Thursday, May 17, 2012

The Unseen and The Lost Years

I'll tell you right up front, that both of these books should probably take advice from their titles and remain "lost" and "unseen".  Sorry, but with so many good books lined up for the summer, I was a little disappointed that I spent time on these newest from a couple big names.

1800s. San Antonio, Texas: In room 207 at the Longhorn Saloon, in the long shadow of the Alamo, a woman renowned for her beauty was brutally murdered. Her killer was never found.

One year ago: In that same historic room, another woman vanished without a trace. Her blood was everywhere, …but her body was never recovered.

Now: In the last month, San Antonio has become a dumping ground for battered bodies. All young women, many of them long missing, almost all forgotten. Until now.
Texas Ranger Logan Raintree and U.S. Marshall Kelsey O'Brien team up to use their psychic abilities to track down the killer. 
Together, Kelsey and Logan follow their instincts to the Alamo and to the newly reopened Longhorn Inn.  If the spirits of those long-dead Texans are really appearing to the victims before their deaths, only Kelsey and Logan have the skills to find out why.
And if something more earthly is menacing the city's oldest, darkest corners, only they can stop it—before more innocent women join the company of San Antonio's restless ghosts…. (from publisher's blurb)

There's just no pleasing some people . . . and evidently I'm one of them.  I'm not, generally, a fan of paranormal stories (OD'd on them in my teens), especially the current trend toward the vampire-zombie-freakish end of the spectrum. I'm a Paranormal Lite girl.  That's why I bought this book - Heather Graham's stories aren't usually too spooky.  But I found myself wanting more spook from this book.

The whole thing was rather bland and too easy.  The hero/heroine fall in love too easily.  The crime is solved too easily.  Although there is a strong plot foundation, she doesn't build on it.  There's no tension, either in the romance or the mystery.  I give it 3 out of 5 stars.  It's an easy, pleasant read, but it's not going to keep you up nights.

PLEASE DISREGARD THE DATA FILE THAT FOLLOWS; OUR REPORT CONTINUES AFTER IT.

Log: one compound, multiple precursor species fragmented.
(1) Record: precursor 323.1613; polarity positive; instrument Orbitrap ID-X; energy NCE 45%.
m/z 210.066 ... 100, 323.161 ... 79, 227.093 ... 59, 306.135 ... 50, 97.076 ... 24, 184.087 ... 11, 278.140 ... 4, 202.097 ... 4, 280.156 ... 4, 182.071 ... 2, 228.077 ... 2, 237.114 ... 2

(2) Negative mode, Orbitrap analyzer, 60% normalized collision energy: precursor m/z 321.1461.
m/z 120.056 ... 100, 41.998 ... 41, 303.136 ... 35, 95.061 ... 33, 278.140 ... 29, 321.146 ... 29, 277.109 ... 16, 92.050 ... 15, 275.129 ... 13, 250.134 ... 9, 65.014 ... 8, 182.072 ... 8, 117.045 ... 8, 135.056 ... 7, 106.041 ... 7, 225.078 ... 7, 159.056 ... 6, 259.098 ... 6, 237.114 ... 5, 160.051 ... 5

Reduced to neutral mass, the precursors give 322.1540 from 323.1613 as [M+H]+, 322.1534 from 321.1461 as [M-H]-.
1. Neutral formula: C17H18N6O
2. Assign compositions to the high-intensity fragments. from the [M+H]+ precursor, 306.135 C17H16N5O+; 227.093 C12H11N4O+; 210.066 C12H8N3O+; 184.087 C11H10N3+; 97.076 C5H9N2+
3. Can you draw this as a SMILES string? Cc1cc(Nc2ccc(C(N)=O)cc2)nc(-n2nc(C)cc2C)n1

At its center of The Lost Years is a discovery that, if authenticated, may be the most revered document in human history.  Biblical scholar Jonathan Lyons believes he has found a letter written by Jesus Christ. Stolen from the Vatican Library in the 1500s, the letter was assumed to be lost forever.
Now, under the promise of secrecy, Jonathan is able to confirm his findings with several other experts. But he also confides in a family friend his suspicion that someone he once trusted wants to sell the parchment and cash in.
Within days Jonathan is found shot to death in his study. His wife, Kathleen, who is suffering from Alzheimer’s, is found hiding in the study closet, incoherent and clutching the murder weapon. It is up to their daughter,  Mariah, to clear her mother of murder charges and unravel the real mystery behind her father’s death. Mary Higgins Clark’s The Lost Years is at once a breathless murder mystery and a hunt for what may be the most precious religious and archaeological treasure of all time.  (from publisher's blurb)
There is nothing "breathless" about this book - except me because I read the e-book while walking on the treadmill.  Maybe, again, I was too hard to please, but I expected more Dan Brown and less Encyclopedia Brown.  The whole thing was rather bland and too easy. (I think I've said that somewhere before.)  Perhaps Ms. Clark has become too familiar with her long-time amateur detectives, Willie and Alvirah, and forgets that readers may not be.  There were a ton of suspects, but none of them was fleshed out enough to distinguish them from each other. Again, no tension and, just a detail, it seems that a 2000+year-old document would need to be handled with more care than it was.  3 out of 5 - will appeal to Willie and Alvirah fans.


  1. Nice reviews, Tami! I'll be sure to stay away from these two. ;)

  2. Love your reviewing style-witty and to the point! Haven't read any of MHC's books in a good couple of years, but used to be a big fan. Disappointed that this one doesn't meet the grade. I got wind of it on the bookreportradio(dot)com over the weekend (a radio show I like to frequent with the attempt at sounding vaguely knowledgeable post childbirth, as they discuss a handful of books each week-check out their schedules and stations online). Wasn't quite decided though, but after reading your review, may give it a skip and jump straight to Sacre Bleu.